Public and Private APIs versus Public and Private Methods

Using API Declaration to State Intention

I was pairing with a developer to walk through some code. They had a question regarding the documentation.

In the documentation I had the following documentation # @api public and the sibling # @api private. Both methods were scoped as public methods.

Let’s setup a concrete example:

class Tesseract
  # @api public
  def self.fetch(path:, remote: default_remote)
    new(path: path, remote: remote)

  # @api private
  def self.default_remote

  def initialize(path:, remote:)

In the above example, both Tesseract.fetch and Tesseract.default_remote are public class methods. However I have documented Tesseract.fetch as being part of the public Application Programming Interface (API 📖) and Tesseract.default_remote as being part of the private API.

What Do I Mean by Interface?

An interface is how you interact with something. A great example is a toaster. There are two common interfaces:

  1. The Slot for the Bread
  2. The Lever to Start the Toaster

Both of these are “public” interfaces. This is how you may and should interact with the toaster. Most toaster’s I know have a lever that has a plastic cover; to improve asthetics and not expose the more “primative” metal lever.

In way, that metal lever is the “private” interface. You can use it directly and it’s most certainly “exposed” in a way that you could. But the designers wanted you to interact with the nicely covered lever.

You may use that lever directly but probably should not because that was not quite it’s intention.

To draw this back to programming; a public method that is part of the public interface is intended for you to use. A public method that is part of the private interface is also something you can consider using, but the maintainers of that interface are not committing to maintaining that private interface.

A Quick Explanation of Public and Private Methods

Most programming languages I know have consideration for public and private methods. A public method is one that can be called on the receiver. A private method is one that may only be called within the context of the receiver.

What’s a receiver? The object from which you’re invoking/calling a function.


Let’s create an example to illustrate:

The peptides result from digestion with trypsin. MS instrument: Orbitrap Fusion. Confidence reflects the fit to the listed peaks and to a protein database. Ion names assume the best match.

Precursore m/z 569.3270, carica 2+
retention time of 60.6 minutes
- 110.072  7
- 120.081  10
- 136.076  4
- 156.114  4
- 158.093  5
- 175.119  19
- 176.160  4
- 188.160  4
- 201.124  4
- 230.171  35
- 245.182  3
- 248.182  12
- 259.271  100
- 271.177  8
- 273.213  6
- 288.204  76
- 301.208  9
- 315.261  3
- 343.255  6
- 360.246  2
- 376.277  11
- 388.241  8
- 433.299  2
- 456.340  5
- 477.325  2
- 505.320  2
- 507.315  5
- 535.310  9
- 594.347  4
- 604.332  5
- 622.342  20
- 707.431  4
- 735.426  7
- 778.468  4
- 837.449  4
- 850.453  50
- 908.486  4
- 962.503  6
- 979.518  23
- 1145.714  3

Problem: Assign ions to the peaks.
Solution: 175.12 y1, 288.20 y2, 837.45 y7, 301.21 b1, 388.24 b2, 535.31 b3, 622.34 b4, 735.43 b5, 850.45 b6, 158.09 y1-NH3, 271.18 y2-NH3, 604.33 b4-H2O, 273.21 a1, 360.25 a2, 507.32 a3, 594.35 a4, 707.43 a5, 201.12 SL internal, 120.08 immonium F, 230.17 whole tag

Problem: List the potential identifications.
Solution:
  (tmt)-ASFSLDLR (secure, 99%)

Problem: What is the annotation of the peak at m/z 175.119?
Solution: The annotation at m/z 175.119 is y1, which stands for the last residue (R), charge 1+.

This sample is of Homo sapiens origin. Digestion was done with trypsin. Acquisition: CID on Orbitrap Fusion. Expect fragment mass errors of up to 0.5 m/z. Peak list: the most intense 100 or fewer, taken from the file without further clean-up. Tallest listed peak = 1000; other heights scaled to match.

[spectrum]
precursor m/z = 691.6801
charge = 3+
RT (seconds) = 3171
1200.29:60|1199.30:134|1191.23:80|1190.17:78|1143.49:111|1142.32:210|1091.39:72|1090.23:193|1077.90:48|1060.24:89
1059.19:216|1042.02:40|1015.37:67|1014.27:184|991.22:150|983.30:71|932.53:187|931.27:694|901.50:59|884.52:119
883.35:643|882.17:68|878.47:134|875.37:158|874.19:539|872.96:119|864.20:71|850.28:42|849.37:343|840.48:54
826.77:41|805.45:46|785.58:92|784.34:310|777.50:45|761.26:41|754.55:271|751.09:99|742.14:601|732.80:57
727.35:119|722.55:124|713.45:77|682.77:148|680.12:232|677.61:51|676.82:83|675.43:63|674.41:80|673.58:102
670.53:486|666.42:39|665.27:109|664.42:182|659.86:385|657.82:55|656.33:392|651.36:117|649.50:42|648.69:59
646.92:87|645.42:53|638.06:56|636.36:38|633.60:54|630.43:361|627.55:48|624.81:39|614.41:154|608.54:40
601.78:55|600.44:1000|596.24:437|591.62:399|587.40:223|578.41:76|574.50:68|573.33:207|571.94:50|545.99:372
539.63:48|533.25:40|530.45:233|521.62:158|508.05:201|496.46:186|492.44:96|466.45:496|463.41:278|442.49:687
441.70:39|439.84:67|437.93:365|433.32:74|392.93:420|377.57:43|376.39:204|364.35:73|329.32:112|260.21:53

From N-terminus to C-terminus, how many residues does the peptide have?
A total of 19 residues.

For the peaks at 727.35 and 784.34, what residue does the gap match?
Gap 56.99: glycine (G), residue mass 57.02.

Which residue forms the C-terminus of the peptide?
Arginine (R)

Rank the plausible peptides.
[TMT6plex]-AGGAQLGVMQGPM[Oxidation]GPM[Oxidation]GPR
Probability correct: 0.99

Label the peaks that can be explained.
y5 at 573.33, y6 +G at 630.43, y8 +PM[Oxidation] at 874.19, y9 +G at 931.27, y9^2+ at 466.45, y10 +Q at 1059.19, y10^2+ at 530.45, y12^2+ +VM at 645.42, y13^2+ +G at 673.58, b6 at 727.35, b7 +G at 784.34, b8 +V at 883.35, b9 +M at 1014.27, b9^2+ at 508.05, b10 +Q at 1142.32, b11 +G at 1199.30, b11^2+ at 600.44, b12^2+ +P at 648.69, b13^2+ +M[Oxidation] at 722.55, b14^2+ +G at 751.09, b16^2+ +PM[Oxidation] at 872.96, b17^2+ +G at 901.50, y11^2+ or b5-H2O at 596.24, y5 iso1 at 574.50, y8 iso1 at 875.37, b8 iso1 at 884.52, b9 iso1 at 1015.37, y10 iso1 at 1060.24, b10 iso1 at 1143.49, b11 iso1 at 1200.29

module Receiver
  def self.public_method

  def self.private_method
  private_class_method :private_method

  def self.public_wrapper_for_private_method

When I call Receiver.public_method it returns :public_method. When I call Receiver.private_method it raise the following exception with message

private method `private_method' called for Receiver:Module (NoMethodError)

When I call Receiver.public_wrapper_for_private_method it returns :private_method.

In other words, outside of the Receiver module, we cannot directly call Receiver.private_method.

Why Not Privatize Everything?

In an ideal state, perhaps the Venn Diagram of public methods and public interface declarations would be a single circle. However those concepts are not quite overlapping.

The goal of private method declaration is to programmatically enforce strict rules. The goal of @api private declaration is to narratively describe how humans can and should interact and implement against it.

Also, in an ideal state, an interface would be very narrow; however to understand the scope/breadth of an interface often requires some degree of using that interface. Only then does it become clearer what should be public versus private.

In other words, and leaping forward in logic, start from a position of private methods and private APIs and gradually move “promote” them for public consumption.

Other Means of “Telegraphing” Privacy

One idiom I have seen is to declare private Application Programming Interface methods with a double underscore (e.g. __) prefix.

Another example, from my current Emacs 📖 fixation, is Denote’s “For Developers and Advanced Users” documentation stating:

By contradistinction, a “private” form is declared with two hyphens in its symbol such as denote–file-extension. Do not use those as we might change them without further notice.

So, keep an eye out for methods that are named contrary to the standard idiom; their naming may indicate an assumption of the maintainers.


This quick foray into public/private methods versus public/private API is to help folks understand the differences in interface and function/method visibility.